L.A. County supervisor opposes Universal Studios housing plan
Los Angeles County Supervisor Zev Yaroslavsky shot a torpedo at NBCUniversal’s $3-billion “Evolution Plan,” saying he opposes the company’s proposal to build housing on part of its famous back lot in Universal City.
The supervisor asked Universal Studios President Ron Meyer in a letter to abandon plans to develop nearly 3,000 condominiums and apartments at the east end of the studio’s property. Yaroslavsky’s district includes Universal City.
The addition of such housing would have “considerable downside to Universal and to our local economy,” Yaroslavsky said in the letter, dated Tuesday.
Neighbors have expressed concern that the housing, which would be served by nearby shops and restaurants, would lead to additional congestion on the streets and highways around the studio, but the supervisor framed his opposition mainly in economic terms.
Eliminating a portion of the back lot could reduce television and motion picture production at Universal because there would be less room for filming, Yaroslavsky said. That could cost jobs.
The new neighbors might also grow weary of being so close to the action, leading to further production cuts.
“The proposed specific plan would place nearly 6,500 residents only a few feet away from the studio and theme park,” he said. “Such a development will most certainly create additional pressure on the studio to constrain and/or curtail some of its current production activity, threatening to shrink the studio and its related uses to a fraction of their current size.”
Objections to the housing proposal have been noted by NBCUniversal during the continuing environmental impact review process, a company representative said.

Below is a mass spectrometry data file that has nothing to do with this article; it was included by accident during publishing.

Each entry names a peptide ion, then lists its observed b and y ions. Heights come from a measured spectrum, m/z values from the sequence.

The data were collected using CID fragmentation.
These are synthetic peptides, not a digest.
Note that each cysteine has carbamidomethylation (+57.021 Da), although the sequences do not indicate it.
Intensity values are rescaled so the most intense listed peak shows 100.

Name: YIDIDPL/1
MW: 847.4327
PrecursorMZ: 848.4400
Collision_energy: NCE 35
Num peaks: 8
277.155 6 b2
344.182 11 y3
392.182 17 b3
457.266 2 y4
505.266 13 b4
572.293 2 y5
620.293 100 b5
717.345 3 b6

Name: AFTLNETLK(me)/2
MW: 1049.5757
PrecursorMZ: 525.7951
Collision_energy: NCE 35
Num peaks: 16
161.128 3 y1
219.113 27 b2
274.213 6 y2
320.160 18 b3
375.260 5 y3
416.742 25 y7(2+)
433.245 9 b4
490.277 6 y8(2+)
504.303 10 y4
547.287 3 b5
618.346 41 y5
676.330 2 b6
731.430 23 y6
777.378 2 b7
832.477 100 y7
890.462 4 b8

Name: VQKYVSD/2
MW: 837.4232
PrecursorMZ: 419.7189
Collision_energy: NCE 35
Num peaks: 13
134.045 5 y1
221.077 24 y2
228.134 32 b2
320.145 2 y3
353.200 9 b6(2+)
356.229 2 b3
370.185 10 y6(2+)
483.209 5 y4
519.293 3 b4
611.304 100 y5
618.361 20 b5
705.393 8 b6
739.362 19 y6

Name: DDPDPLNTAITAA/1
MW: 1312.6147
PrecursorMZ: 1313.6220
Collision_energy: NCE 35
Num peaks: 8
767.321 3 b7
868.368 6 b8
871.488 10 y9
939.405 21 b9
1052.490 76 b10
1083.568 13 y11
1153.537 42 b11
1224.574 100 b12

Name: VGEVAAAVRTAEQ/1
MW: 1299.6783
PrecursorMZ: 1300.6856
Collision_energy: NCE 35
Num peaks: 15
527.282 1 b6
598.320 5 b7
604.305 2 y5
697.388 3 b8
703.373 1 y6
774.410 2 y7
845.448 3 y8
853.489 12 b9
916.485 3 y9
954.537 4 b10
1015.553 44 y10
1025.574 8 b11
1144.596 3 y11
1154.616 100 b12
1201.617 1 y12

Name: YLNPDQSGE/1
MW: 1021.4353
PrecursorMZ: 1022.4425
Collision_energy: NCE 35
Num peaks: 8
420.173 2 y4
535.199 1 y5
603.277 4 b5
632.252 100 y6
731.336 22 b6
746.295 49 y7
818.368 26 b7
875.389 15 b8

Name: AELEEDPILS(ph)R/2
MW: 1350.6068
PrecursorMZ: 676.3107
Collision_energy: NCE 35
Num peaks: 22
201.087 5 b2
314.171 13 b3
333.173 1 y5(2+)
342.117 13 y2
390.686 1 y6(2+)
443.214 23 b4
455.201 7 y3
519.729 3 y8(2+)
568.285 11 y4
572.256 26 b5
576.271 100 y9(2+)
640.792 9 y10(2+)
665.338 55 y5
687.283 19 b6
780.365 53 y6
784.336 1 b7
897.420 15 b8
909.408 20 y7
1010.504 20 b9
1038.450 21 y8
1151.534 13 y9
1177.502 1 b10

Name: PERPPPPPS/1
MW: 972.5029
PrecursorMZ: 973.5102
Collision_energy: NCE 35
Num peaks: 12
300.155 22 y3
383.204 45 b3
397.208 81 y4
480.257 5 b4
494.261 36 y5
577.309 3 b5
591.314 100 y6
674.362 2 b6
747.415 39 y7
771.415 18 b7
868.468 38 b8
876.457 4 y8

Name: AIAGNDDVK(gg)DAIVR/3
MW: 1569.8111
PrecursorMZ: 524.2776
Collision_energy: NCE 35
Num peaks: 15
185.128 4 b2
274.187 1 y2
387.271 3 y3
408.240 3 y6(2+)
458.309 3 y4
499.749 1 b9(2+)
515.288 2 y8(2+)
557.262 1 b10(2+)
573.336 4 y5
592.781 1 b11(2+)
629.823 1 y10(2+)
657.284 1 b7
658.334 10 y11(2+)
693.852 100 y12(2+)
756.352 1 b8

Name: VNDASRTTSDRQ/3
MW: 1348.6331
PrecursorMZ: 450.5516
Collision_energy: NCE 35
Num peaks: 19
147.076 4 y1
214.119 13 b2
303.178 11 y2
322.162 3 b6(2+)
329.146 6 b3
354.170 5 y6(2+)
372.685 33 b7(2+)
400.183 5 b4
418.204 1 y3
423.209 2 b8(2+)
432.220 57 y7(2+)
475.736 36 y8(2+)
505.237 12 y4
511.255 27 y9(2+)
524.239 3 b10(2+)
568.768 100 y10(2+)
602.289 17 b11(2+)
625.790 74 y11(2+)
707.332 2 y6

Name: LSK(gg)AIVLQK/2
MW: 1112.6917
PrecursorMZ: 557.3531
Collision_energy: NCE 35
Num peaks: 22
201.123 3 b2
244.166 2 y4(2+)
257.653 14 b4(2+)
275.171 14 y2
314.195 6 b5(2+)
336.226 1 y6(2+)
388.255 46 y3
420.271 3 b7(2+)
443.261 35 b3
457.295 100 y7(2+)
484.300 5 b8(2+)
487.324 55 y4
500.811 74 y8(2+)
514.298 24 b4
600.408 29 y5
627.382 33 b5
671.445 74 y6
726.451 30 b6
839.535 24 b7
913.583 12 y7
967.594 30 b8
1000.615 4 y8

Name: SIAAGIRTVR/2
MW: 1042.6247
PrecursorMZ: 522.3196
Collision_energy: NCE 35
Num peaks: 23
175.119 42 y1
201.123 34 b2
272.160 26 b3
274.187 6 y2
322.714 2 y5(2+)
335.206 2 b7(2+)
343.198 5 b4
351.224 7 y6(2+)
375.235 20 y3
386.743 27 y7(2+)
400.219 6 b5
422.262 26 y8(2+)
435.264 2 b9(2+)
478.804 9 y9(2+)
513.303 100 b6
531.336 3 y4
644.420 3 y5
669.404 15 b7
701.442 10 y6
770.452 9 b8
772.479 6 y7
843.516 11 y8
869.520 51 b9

“This is something we have heard from some members of the community and we are currently considering as part of the response-to-comment period we are in now,” spokeswoman Cindy Gardner said.
Most of the communities surrounding Universal oppose its housing proposal, said Terry Davis of Communities United for Smart Growth, a nonprofit group made up of homeowners and other stakeholders in the area.
“It’s the loss of production space,” she said. “An area zoned for production that is once lost can never be regained.”
Congestion in the area is sometimes “horrendous,” she said. “Traffic is a major component and huge bugaboo there for any kind of development.”
The city released a draft environmental impact report on the project in 2010, and the final report is expected this year.
NBCUniversal’s plans also call for additional studio space and offices for producing movies and television shows, as well as a hotel, shops and tourist attractions.
It's a date
Get our L.A. Goes Out newsletter, with the week's best events, to help you explore and experience our city.
You may occasionally receive promotional content from the Los Angeles Times.